Eagles Wake-Up Call: Givens And the Bradford Appeal
Chris Givens said he considered signing with the Jets and Cowboys this offseason and drew interest from a handful of teams overall, but chose the Eagles in part because of the presence of Sam Bradford.
That may seem counterintuitive — a deep ball receiver gravitating towards a quarterback that isn’t exactly known for airing it out — but there’s a shared history, and perhaps an allure stemming from what might have been the first time around.
Givens’ rookie year remains his finest. The fourth-round pick out of Wake Forest caught 42 passes for 698 yards with three touchdowns in 2012 — all career highs. Even set a rookie record by hauling in a 50-plus yard reception in five straight games.
“His strengths match my strengths: he can get the ball downfield and I can get downfield,” said Givens, throwing support behind Bradford’s big-play ability.
Bradford started every game that season, tossing a personal-best 21 TDs. A pair of torn ACLs limited him to just seven games total over the next two years. Working with the likes of Kellen Clemens, Austin Davis and Shaun Hill in Bradford’s absence, Givens’ numbers fell off (he ended with just 11 catches in 14 games in 2014) and was eventually traded to Baltimore this past October.
“It was definitely frustrating but at the same time, I accept full responsibility for not working the way I should have in the offseason and being the receiver I was capable of [being],” said Givens. “I just got a little complacent and a little comfortable knowing that I had Sam and things like that, and once things went south a little bit and I really didn’t have a quarterback to play to my strengths, I couldn’t really do the things I needed to do to get open. So I just looked at that as an opportunity for me to look in the mirror and fine-tune the things in my game that it will take for me to take my game to the next level.”
Givens made some big plays in Baltimore (he averaged 18.2 yards per catch) but had a low batting average (36 percent catch rate). It was a familiar scene, as a Joe Flacco knee injury — sustained against the Rams, no less — triggered a QB carousel that included Ryan Mallett and Jimmy Clausen.
Now he’s in Philly and reunited with Bradford. They’ll be working in a system that Givens believes presents greater opportunity than was offered in St. Louis the last time these two were paired up.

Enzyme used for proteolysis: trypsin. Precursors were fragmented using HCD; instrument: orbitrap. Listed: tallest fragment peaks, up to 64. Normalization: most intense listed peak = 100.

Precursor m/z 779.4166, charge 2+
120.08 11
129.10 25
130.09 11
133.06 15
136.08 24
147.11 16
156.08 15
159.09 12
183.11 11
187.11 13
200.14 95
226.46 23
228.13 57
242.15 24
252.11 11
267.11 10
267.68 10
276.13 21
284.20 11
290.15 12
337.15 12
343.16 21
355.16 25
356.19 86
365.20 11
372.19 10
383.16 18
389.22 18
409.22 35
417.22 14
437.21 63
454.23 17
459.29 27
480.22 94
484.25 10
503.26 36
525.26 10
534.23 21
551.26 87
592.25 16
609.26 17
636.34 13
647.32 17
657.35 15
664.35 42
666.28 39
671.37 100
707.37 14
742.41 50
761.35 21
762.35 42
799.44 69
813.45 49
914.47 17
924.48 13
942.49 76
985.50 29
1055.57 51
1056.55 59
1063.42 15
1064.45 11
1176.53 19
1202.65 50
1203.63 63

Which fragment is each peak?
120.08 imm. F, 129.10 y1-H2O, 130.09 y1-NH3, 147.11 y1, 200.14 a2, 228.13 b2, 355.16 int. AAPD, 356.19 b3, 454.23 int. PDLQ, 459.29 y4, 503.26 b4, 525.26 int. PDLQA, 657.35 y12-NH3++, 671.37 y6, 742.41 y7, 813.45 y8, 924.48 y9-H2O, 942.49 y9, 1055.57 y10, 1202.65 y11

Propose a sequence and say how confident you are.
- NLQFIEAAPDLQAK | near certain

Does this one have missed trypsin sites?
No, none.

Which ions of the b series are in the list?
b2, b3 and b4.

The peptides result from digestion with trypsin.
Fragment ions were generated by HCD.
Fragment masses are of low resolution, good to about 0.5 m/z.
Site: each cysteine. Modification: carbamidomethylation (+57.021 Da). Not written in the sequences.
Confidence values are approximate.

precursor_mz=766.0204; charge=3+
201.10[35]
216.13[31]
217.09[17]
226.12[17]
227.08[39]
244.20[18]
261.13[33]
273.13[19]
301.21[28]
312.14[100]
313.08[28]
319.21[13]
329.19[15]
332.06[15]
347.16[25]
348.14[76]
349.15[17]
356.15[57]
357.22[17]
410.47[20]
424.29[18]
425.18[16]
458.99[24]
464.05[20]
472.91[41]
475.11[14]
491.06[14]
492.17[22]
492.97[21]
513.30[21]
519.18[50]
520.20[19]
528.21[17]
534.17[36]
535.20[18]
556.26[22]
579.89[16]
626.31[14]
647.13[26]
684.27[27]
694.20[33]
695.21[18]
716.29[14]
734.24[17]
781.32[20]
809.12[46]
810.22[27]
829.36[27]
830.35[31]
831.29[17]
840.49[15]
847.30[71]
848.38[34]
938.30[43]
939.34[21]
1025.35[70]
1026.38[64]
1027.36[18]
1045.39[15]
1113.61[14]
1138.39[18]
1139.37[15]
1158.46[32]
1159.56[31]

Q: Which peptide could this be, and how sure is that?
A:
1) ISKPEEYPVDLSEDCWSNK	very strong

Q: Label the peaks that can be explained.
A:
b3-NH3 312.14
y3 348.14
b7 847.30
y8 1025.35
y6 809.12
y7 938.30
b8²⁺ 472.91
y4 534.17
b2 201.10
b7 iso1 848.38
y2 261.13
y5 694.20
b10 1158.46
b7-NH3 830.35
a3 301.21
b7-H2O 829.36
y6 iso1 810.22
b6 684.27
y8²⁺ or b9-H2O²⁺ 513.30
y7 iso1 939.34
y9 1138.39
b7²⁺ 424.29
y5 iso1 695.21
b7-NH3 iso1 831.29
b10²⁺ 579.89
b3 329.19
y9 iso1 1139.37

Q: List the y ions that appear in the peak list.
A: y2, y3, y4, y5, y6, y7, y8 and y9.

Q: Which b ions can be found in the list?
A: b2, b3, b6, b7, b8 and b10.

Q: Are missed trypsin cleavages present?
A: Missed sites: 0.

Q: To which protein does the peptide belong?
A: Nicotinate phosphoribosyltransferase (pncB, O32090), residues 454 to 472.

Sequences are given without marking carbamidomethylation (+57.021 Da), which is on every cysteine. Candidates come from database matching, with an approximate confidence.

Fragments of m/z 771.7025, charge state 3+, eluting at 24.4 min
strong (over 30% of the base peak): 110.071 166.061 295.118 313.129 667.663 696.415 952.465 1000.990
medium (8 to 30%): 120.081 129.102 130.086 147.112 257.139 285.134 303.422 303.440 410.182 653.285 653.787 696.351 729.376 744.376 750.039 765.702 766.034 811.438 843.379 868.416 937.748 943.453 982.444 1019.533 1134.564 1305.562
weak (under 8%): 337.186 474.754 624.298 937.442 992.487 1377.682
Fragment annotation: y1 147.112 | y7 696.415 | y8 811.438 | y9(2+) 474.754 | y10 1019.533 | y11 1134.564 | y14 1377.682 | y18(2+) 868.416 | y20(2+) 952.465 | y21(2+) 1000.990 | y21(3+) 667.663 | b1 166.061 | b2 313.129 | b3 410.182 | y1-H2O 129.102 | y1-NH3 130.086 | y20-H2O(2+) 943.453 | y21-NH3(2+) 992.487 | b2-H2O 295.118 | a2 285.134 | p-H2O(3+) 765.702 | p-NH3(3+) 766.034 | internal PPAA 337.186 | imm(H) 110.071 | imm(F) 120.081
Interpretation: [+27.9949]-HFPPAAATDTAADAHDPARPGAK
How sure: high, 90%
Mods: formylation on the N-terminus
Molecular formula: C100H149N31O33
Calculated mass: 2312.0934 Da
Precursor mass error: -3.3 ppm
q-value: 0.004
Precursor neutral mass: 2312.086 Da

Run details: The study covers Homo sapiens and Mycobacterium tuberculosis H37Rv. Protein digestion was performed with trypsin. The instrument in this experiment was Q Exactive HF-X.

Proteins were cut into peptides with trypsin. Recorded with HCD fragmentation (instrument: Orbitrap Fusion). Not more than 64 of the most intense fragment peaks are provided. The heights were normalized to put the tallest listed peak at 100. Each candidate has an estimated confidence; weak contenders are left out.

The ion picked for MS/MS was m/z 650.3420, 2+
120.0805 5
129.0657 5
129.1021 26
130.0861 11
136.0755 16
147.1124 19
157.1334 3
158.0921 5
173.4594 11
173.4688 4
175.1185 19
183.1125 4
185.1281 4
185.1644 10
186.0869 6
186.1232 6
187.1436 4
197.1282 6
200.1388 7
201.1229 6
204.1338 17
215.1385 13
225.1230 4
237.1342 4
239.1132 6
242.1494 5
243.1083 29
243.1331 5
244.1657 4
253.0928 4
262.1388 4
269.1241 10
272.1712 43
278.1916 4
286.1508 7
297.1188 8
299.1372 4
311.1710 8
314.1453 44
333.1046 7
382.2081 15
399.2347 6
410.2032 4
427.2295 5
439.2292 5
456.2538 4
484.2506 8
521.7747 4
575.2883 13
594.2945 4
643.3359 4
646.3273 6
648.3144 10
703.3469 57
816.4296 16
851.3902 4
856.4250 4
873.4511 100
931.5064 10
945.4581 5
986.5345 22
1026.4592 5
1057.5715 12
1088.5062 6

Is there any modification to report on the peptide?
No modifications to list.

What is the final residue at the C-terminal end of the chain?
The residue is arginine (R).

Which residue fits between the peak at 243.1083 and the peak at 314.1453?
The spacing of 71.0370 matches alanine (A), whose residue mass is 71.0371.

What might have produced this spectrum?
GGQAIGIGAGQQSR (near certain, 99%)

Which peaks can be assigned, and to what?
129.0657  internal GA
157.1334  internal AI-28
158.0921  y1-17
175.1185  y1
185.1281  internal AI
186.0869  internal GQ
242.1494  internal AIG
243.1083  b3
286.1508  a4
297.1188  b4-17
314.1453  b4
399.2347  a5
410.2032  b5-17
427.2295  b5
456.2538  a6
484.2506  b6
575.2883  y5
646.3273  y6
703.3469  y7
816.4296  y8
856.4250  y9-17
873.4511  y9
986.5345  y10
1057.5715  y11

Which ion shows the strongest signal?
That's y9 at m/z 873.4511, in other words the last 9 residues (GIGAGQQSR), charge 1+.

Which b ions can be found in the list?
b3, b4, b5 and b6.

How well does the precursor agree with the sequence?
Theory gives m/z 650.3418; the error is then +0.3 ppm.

“It’s just more shots, deeper routes. We run the whole route tree here, we’re not just running this route or this route. You get so many more opportunities because you got so many more chances to run different routes.”
The Eagles are in serious need of someone to step up and claim a meaningful role to help Jordan Matthews carry the load. Givens believes he is being provided the resources to be successful, including a quarterback that knows him well.
“This [system] plays a lot more to my strengths. I think it’s more aggressive, we want to attack more instead of doing the things we did back then. It’s just one of those things where I think the coaches, the play-calling, the play-book, it all fits my personality and we all jell well together, and it’s just going to be something fun,” he said.
WHAT YOU MISSED
“You don’t want to give him too much information because you know he’s prepared, and he’ll always be prepared.” NFC East Roundup.
“The whole community of Yazoo City is very shocked and very proud of me, and my family, my whole support system is very happy and very excited for me, and they can’t wait for the season to start.” Weekend Reading.
Who are the Eagles’ most indispensable players on the roster?
WHAT THEY’RE SAYING
After multiple seasons of a poor secondary, the Eagles’ defensive backs could be on the rise in 2016, writes Tommy Lawlor.
Might is the key word, of course. I like what the Eagles have done with the secondary this offseason and wrote about that for PE.com. There are no guarantees this group will pan out as expected, but the moves this year feel so much smarter than some in recent years. Byron Maxwell was overpaid last year and the pressure of that contract affected his play. That won’t be the case with Leodis McKelvin, who got an appropriate deal for his age, talent and production. He just has to be himself.
It would help a great deal if one of the young players plays well. Eric Rowe, JaCorey Shepherd, Jalen Mills and Denzel Rice all have NFL talent. Rowe has some starting experience. Somebody needs to step up. Mills seemed to be that guy this spring. Training Camp will be a whole other challenge and will give us a better idea of who is ready to help this year.
Former Eagle Irving Fryar has been released from a New Jersey state prison, but as Jan Hefler of Philly.com writes, his sentence isn’t finished.
The former Eagle, who was a pastor at a Mount Holly church when a jury convicted him of conspiracy and theft by deception charges last August, was freed on June 6 and enrolled in the state’s Intensive Supervision Program. The program is offered to eligible nonviolent offenders who are amenable to rehabilitation and have no criminal record.
Under the program, Fryar, 53, was permitted to return to his Burlington County home. He will be regularly monitored by court staff for at least 16 months. He will be subject to home visits, searches, and an initial curfew of 6 p.m., according to guidelines. He also will not be able to leave the state without permission.
Fryar is also required to make regular payments on the total of $615,600 in restitution that he and his mother, Allene McGhee, must pay to various lending institutions they conspired to defraud. Court officials said it is unclear how much Fryar is expected to pay each time toward the amount. McGhee, 74, formerly of Willingboro, was sentenced to three years on probation and also must contribute to the total.
Neither Fryar nor McGhee could be reached for comment Thursday.
We’ll get you your fix.
Chris Jastrzembski contributed to this post.